Popular Economics Weekly

Some very heartening news has come from Professor Robert Shiller, author of “Irrational Exuberance”, and co-author of the S&P Case-Shiller home price index. He remarked in a recent New York Times Op-ed piece that the index showed “the sharpest change in direction we have ever seen” in home prices. The 10-City Composite Home Price Index for the U.S. rose 3.6 percent between April and July.

This followed a 4.8 percent decline from January to April. The “suddenness of the shift surprised me,” wrote Dr. Shiller. The closest comparison was a 2.3 percent rise from April to July 1991 that followed the ‘91 recession.

But what about the future? Professors Case and Shiller also run surveys to try to measure homeowners’ future expectations of home prices. Their surveys showed home owners remain optimistic that home prices will rise substantially over the next ten years, in spite of the recession.

In fact, homebuyers’ expectations of average annual home appreciation jumped in July 2009 to 11.2 percent, from 9.5 percent one year earlier when prices were falling at a 20 percent annual rate. Their survey also found that home buyers have become market timers. Seventy-five percent of those polled thought the price slide was over, and they should not delay in buying a home. That attitude is causing the upward pressure on home prices.

This optimism is also showing up in consumer spending. Personal consumption expenditures surged 1.3 percent in August, 0.9 percent when adjusted for inflation, after falling for 3 of the last 4 quarters. This is far above the personal income increase of 0.2 percent. The July and August increases could mean a 3 percent Gross Domestic Product growth rate in the third quarter just ended.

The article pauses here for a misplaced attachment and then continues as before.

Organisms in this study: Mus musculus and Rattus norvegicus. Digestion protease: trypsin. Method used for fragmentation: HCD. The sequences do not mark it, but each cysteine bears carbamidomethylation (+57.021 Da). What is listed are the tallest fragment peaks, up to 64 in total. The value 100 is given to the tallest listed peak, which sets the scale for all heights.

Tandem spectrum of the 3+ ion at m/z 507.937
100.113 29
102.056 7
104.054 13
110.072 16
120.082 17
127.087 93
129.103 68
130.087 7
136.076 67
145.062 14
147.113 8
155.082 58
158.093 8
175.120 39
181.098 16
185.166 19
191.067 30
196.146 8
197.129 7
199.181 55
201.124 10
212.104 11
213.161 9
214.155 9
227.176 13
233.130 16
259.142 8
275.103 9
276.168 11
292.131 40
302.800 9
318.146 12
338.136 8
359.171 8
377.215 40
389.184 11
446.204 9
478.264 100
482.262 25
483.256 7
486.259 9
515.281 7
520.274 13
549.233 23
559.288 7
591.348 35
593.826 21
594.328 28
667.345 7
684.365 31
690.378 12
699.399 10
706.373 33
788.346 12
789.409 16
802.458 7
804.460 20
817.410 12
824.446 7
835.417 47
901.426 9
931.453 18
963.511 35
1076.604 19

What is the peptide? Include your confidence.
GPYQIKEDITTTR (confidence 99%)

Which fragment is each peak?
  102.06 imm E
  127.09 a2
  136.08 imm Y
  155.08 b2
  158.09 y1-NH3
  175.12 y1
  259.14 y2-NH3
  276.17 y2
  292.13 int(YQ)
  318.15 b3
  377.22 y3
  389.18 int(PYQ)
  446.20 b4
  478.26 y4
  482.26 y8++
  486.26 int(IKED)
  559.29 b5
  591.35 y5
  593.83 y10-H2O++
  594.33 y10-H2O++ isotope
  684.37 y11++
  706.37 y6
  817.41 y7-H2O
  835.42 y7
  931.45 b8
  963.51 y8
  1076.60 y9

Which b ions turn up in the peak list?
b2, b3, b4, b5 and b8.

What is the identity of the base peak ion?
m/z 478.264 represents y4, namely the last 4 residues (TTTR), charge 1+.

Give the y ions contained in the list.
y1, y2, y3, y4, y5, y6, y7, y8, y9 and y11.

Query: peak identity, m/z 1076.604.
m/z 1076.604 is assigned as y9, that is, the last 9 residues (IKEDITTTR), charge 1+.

The U.S. Census Bureau also announced that advance estimates of U.S. retail and food services sales for September, adjusted for seasonal variation and holiday and trading-day differences, but not for price changes, decreased 1.5 percent (±0.5%) from the previous month and 5.7 percent (±0.7%) below September 2008. But without the 10.4 percent drop in auto sales (due to end of cash for clunkers program), retail sales rose 0.5 percent, exceeding estimates.


Lastly, the Federal Reserve published its most recent Open Market Committee minutes. It said a number of factors were expected to support growth over the next few quarters: Activity in the housing sector was evidently rising, and house prices had apparently stabilized or even increased; reports from business contacts and regional surveys were consumer spending seemed to be in the process of leveling out consistent with firms making progress in bringing inventories into better alignment with sales and with production stabilizing or beginning to rise in many sectors; the outlook for growth abroad had also improved, auguring well for U.S. exports; and financial market conditions had continued to improve over the past several months.

But we are not yet out of the woods. The FOMC minutes also said that consumers were likely to be cautious in spending, and business contacts indicated that their firms would also be cautious in hiring and investing even as demand for their products picked up. Some of the recent gains in activity probably reflected government policy support, and participants expressed considerable uncertainty about the likely strength of the upturn once those supports were withdrawn or their effects waned.

So much of consumer and homebuyer optimism is based on the fact that government has become the solution. At least until the private sector steps back up to the plate and begins to lend and invest some of that $9.6 trillion sitting in MZM bank deposits and money market accounts earning zero interest.

Harlan Green © 2009